Question 1: H.264 vs Apple ProRes 422 Question – Urgent for Film
I’ve completed editing a film in FCP 7 with Apple ProRes 422 clips at 1920×1080. I sent a cut clip from the timeline to a SFX person via dropbox. He sent the polished clip (with the new SFX) back in H.264; he’s not working on a Mac because he doesn’t own one. I imported the new H.264 clip into my timeline and everything looks great. Question: Does this matter? Does it matter that a clip in the timeline is H.264, while all the others are in Apple ProRes 422 clips (the ones that didn’t need effects)? My guess is that it’s not because H.264 is a finishing format but I want to be sure. Thank you in advance for helping out. Much appreciated.
One of the most common questions that I get from people regarding the new breed of DLSR cameras is “What’s your post-workflow?”
Question 2: H.264 vs ProRes 422
Hey, i was reading this post the other day where you guys were talking about apple’s ProRes 422.
i want to know if there is a high difference working with them, i have done a few projects with final cut pro using the raw h.264 footage from my 60D without knowing about the pro res. Then i red the post and i wanted to test it out so i converted a few clips with compressor too see the difference while editing or rendering and i couldnt find much.
What do you think?
Question 3: Apple ProRes vs H.264
What’s the difference between the Apple ProRess codec, the Apple ProRess HQ codec and the H.264 codec. I know the filesize of the ProRess is much more then the H.264, but what’s the real difference??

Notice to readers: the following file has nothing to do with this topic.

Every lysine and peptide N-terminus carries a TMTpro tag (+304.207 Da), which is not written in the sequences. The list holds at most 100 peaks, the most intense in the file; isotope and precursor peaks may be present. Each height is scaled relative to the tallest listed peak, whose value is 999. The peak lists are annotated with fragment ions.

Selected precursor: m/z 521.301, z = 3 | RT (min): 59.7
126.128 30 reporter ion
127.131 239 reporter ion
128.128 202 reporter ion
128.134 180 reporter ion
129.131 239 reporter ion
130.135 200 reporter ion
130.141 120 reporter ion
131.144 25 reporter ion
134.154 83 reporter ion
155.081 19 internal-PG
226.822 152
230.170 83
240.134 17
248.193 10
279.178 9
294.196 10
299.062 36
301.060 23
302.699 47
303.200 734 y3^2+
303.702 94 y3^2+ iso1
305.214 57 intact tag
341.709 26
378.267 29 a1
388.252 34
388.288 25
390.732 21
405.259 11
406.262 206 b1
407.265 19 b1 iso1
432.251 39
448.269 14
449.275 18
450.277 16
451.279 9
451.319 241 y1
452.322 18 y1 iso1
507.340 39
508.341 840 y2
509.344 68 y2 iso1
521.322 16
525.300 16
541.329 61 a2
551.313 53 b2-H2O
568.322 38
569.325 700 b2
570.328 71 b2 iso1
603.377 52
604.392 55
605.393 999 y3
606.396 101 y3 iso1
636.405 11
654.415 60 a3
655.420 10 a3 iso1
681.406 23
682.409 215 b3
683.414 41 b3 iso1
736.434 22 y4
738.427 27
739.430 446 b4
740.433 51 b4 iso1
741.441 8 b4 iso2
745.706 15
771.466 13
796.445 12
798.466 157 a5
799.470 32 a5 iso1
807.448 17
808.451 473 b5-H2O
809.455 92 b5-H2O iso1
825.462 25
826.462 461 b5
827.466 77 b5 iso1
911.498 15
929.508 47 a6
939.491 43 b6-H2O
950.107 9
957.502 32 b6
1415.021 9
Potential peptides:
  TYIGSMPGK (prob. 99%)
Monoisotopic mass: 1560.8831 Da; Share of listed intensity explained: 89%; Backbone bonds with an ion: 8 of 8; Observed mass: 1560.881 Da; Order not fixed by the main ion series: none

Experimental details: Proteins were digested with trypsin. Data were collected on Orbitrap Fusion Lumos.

Question 4: Apple ProRes 422 vs. H.264 Editing w/ FCP X
I am editing a project on Final Cut Pro X and was curious what format my video files should be for editing. I know ProRes 422 is a codec that pros use to edit and it has a much bigger file size, but I don’t get the difference and which format I should be using to edit my project. Can someone please explain to me which format I should be editing on for my project! Thanks!
No matter you are a filmmaker, multimedia professional or still photographer, Canon or Nikon camera will be a choice due to its highly mobile, lightweight features including Canon 5D Mark, Canon EOS 650D, Canon PowrShot G1 X, Canon SX40, Canon ESO-1DX, Canon EOS 7D/5D, Canon EOS 60D, Canon EOS 550D, Canon EOS 500D, Nikon D5100, Nikon D3100 Nikon D800, and more. What these cameras have in common is that they can record 1080p H.264 codec MOV footages.
H.264 (an MPEG-4 variation) is an aquistion (camera) and distribution (web streaming) codec. It’s highly compressed, which means that the files are small, and Final Cut has to do extra work each time you play your timeline, make an edit, etc.
Apple ProRes 422 is an editing codec. It uses much less compression, which means that the files are big, but Final Cut can play it more easily.
Best practice is to edit in ProRes 422, especially if you have lots of layers and effects. That means you spend a little extra time optimizing your files to ProRes 422 before you start, but you save time in the long run.